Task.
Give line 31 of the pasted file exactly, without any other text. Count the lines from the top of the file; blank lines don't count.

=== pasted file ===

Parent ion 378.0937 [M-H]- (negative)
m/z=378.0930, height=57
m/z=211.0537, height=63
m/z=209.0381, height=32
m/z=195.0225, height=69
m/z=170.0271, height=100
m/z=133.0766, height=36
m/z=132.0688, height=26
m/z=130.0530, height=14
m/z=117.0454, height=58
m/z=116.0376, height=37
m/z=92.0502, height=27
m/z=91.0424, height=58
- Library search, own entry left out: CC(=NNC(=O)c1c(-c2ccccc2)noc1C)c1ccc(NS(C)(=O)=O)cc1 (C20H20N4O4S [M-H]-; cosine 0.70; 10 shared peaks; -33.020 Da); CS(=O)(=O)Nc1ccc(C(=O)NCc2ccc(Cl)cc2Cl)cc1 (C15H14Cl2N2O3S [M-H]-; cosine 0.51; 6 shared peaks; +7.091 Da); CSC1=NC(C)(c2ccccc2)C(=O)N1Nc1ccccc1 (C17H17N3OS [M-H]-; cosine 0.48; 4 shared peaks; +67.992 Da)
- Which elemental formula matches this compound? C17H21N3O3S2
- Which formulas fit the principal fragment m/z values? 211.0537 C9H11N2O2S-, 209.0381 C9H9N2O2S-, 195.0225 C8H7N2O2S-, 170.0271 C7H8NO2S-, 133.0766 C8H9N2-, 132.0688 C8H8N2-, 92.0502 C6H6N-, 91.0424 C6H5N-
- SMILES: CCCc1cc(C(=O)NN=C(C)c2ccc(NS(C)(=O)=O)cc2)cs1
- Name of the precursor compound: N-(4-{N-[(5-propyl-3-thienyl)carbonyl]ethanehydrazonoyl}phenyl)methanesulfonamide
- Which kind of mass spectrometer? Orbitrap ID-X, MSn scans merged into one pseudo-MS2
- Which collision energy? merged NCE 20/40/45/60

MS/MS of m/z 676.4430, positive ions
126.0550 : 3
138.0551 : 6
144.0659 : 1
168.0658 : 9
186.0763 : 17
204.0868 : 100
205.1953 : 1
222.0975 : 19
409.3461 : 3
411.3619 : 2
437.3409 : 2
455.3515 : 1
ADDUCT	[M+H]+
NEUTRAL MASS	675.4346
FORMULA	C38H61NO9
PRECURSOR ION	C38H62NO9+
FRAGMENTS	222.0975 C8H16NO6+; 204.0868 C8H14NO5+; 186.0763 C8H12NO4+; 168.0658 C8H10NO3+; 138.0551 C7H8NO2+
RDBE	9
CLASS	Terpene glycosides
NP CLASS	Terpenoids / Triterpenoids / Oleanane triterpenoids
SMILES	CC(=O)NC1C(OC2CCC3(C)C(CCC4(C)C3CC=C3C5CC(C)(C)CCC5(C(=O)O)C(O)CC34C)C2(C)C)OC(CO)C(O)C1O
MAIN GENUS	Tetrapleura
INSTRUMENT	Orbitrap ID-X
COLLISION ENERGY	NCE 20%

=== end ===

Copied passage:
411.3619 : 2